Monday, September 24, 2012

Goodbye, Colorado...

Sadly, as we move on from our military post at Fort Carson, we will be moving back to the other mountains -- the Appalachians.  Stay tuned for our next episode.

Tuesday, May 15, 2012

consolidating instability

"Farming is also a high-risk industry. On the one hand, this goes without saying. On the other hand, risk is hard to appreciate at a distance. When we hear about weather destroying citrus crops in Florida, or the shutdown of a milk distribution and processing company in the Northeast, or a fresh spinach food-borne illness advisory coming from California, we don’t immediately appreciate the impact. Since weather, capital markets, and food safety are such large issues, it is hard to grasp their impact on the volatility of farming. ... The shutdown of a milk processing company recently happened. It began as a result of financial markets responding to financial improprieties at the parent company in Europe, which had been acquiring milk processing facilities and companies throughout the United States. When the parent firm collapsed, hundreds of dairy farmers were suddenly without a distributor for their product. Imagine knowing that consumers are eager to consume your product but that you can’t get it to them because of a business crisis on another continent."

This excerpt comes from a Entering the Farming Field, a cautionary pamphlet for new farmers published by the Pennsylvania Center for Farm Transitions. This is just another in a string of information handouts I've read recently, which all claim to point a finger at you, young dreamer, and ask pointedly whether you are sure you really want to get into this farming stuff?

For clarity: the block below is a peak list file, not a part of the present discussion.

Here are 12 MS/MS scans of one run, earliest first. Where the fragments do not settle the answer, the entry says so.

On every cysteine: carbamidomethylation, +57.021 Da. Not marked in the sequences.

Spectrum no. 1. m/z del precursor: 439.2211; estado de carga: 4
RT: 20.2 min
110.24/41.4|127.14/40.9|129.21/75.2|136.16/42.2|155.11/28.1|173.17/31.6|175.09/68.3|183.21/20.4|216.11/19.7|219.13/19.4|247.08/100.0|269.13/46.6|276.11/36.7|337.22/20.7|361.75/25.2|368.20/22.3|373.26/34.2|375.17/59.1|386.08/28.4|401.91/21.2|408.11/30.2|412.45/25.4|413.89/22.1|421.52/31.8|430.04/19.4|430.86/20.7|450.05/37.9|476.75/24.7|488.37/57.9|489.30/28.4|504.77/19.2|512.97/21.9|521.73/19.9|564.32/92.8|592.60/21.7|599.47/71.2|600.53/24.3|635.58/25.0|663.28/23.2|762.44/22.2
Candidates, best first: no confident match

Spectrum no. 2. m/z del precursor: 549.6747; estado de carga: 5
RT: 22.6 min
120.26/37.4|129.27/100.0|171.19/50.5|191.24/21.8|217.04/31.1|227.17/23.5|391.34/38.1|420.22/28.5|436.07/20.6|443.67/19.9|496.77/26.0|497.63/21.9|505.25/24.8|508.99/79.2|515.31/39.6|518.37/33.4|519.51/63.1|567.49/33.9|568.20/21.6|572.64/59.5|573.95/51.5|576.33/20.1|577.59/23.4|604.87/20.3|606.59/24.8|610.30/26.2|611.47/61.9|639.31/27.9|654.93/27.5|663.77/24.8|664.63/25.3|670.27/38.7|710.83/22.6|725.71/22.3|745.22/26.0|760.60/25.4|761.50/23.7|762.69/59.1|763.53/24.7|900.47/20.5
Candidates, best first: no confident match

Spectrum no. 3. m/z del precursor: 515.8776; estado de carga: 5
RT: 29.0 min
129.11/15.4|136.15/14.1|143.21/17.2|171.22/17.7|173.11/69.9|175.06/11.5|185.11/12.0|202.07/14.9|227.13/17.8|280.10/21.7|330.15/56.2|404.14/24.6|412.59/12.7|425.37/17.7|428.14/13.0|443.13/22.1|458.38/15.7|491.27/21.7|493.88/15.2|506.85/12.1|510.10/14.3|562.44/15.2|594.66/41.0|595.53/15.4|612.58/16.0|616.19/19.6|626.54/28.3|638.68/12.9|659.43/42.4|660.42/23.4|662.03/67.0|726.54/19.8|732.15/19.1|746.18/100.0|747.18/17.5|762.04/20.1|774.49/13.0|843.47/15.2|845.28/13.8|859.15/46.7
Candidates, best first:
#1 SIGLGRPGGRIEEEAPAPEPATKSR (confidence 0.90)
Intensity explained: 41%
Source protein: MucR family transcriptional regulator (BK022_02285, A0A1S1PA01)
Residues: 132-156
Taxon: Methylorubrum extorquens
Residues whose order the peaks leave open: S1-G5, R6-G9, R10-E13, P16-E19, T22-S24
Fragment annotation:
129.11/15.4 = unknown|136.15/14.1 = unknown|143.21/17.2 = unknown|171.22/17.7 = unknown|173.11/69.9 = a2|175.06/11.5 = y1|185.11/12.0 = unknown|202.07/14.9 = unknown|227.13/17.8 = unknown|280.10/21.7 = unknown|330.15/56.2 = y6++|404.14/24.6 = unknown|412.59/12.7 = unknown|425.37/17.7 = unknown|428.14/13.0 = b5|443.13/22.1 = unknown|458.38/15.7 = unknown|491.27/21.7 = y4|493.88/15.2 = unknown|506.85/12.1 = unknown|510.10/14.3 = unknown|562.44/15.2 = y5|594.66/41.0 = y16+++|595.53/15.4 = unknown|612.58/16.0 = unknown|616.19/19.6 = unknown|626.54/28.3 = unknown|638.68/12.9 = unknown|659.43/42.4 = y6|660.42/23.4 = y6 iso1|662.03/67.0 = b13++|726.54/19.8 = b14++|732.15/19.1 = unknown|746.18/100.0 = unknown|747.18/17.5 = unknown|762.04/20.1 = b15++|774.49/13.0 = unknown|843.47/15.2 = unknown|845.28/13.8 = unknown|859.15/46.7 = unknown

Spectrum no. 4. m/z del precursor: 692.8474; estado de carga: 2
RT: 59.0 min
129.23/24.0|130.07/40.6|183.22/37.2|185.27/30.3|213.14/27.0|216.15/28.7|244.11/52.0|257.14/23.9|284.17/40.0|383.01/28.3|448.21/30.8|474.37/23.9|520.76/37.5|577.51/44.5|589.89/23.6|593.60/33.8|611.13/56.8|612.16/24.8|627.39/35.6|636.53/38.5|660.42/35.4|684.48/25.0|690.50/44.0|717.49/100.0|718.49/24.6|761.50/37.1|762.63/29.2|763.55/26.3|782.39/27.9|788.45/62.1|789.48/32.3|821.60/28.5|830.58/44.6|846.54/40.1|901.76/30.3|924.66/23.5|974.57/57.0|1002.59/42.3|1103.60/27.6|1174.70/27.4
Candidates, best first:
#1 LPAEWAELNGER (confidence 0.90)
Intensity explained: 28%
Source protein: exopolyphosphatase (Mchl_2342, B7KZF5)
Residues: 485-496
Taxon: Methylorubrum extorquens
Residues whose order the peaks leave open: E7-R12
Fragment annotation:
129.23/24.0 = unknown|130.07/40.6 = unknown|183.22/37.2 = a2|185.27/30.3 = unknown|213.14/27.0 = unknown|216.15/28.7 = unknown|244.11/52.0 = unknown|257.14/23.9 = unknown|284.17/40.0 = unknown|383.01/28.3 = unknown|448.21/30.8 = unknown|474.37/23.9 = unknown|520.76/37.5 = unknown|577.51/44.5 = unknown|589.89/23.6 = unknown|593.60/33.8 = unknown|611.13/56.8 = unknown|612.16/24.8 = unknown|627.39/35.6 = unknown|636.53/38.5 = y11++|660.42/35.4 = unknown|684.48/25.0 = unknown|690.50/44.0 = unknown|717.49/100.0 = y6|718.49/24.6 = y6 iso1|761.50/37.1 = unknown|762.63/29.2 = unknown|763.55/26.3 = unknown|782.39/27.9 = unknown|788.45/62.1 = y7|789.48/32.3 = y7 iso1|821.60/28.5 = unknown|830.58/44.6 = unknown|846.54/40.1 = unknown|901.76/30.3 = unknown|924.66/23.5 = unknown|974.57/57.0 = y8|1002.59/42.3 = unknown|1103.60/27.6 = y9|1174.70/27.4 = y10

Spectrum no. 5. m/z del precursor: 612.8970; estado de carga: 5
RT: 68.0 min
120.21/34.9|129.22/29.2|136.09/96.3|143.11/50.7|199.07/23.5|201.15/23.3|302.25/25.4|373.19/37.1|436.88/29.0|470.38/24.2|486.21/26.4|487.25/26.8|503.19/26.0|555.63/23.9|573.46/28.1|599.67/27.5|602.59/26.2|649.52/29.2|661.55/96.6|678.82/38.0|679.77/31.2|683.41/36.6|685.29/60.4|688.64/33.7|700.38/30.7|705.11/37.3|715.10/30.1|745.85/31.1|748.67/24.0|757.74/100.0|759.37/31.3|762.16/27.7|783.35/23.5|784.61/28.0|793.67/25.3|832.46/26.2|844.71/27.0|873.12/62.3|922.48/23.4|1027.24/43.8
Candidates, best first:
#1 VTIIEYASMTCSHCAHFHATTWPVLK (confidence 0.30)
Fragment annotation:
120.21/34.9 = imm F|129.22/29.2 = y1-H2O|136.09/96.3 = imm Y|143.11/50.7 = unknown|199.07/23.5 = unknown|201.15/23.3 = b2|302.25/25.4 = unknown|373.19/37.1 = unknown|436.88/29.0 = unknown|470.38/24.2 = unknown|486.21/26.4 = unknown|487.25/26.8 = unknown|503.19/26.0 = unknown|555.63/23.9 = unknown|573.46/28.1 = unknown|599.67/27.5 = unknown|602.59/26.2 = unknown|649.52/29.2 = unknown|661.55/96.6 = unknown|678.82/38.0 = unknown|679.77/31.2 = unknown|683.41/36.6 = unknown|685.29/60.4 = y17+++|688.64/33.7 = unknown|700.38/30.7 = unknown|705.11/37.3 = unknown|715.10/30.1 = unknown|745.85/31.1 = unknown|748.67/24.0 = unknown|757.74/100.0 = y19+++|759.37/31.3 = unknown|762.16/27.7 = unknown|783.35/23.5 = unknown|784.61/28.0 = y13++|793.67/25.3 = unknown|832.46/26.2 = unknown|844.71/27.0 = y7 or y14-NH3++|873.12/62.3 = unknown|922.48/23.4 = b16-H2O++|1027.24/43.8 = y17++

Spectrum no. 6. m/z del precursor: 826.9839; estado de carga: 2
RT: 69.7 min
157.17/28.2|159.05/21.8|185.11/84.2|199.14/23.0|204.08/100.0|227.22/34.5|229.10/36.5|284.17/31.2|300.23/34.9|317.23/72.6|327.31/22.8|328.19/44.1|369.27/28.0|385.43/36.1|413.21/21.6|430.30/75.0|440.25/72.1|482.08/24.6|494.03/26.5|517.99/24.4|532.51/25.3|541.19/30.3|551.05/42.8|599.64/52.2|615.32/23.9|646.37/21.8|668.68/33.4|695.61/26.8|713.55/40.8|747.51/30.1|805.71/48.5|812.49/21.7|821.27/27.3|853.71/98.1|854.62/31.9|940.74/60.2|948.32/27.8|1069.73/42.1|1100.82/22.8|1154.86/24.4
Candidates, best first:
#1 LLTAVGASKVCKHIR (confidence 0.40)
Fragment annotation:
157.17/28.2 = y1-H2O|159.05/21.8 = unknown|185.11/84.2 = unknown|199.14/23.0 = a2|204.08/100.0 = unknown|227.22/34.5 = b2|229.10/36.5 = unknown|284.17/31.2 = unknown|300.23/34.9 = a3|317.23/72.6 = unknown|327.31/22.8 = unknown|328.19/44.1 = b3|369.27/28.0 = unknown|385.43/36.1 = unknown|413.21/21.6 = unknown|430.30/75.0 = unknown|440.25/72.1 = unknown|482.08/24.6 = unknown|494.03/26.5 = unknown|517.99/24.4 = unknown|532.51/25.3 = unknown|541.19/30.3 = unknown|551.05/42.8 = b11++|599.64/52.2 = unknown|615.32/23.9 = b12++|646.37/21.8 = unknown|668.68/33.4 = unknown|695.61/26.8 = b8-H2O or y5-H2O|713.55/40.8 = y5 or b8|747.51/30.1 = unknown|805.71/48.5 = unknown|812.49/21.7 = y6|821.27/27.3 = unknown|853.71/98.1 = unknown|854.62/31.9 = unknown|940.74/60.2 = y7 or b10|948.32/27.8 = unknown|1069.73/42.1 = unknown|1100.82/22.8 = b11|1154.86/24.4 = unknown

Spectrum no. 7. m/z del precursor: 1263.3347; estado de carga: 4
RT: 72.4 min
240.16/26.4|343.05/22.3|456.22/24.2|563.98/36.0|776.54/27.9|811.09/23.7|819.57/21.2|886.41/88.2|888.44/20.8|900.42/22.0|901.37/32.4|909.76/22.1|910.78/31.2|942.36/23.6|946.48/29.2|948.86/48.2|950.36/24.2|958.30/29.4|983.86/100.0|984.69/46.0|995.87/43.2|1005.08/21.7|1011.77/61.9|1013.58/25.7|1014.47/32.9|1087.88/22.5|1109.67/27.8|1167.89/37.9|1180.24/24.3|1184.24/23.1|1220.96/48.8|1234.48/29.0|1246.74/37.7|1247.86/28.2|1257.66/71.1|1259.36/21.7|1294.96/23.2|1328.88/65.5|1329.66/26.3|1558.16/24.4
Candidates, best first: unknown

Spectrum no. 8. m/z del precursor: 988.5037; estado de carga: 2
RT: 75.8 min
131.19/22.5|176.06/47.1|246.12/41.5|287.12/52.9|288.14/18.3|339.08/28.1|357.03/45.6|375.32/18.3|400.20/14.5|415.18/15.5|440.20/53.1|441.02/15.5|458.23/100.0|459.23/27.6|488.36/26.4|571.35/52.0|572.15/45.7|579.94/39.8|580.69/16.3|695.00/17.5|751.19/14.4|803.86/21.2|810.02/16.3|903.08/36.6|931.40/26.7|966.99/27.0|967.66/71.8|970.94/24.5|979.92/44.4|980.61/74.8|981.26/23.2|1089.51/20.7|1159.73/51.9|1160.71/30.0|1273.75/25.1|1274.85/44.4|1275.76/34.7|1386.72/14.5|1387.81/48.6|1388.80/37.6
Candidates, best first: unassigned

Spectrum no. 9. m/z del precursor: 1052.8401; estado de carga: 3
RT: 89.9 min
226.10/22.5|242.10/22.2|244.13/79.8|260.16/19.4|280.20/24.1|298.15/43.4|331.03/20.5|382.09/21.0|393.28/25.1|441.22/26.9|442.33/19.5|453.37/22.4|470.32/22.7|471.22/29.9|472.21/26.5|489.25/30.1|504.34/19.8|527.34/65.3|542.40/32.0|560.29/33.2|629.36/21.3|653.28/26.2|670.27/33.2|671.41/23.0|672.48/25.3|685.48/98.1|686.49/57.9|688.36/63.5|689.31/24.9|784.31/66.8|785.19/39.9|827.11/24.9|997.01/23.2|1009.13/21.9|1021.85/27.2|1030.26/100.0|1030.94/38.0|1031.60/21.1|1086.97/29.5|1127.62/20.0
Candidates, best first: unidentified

The most interesting thing to me about this particular pamphlet is that most of the ills and pitfalls it identifies are the reason farming attracts me in the first place. Why should my community's food supply be disturbed by a business crisis on another continent? That level of centralization and corporate "efficiency" might work for widgets, but why would we even consider putting something so dear as the milk and bread our families must eat every single day into such fickle hands? Farming is inherently risky and unpredictable due to forces of mother nature, and doesn't need the mysteries of the global marketplace added on top.

Why should a farm not sell directly to consumers?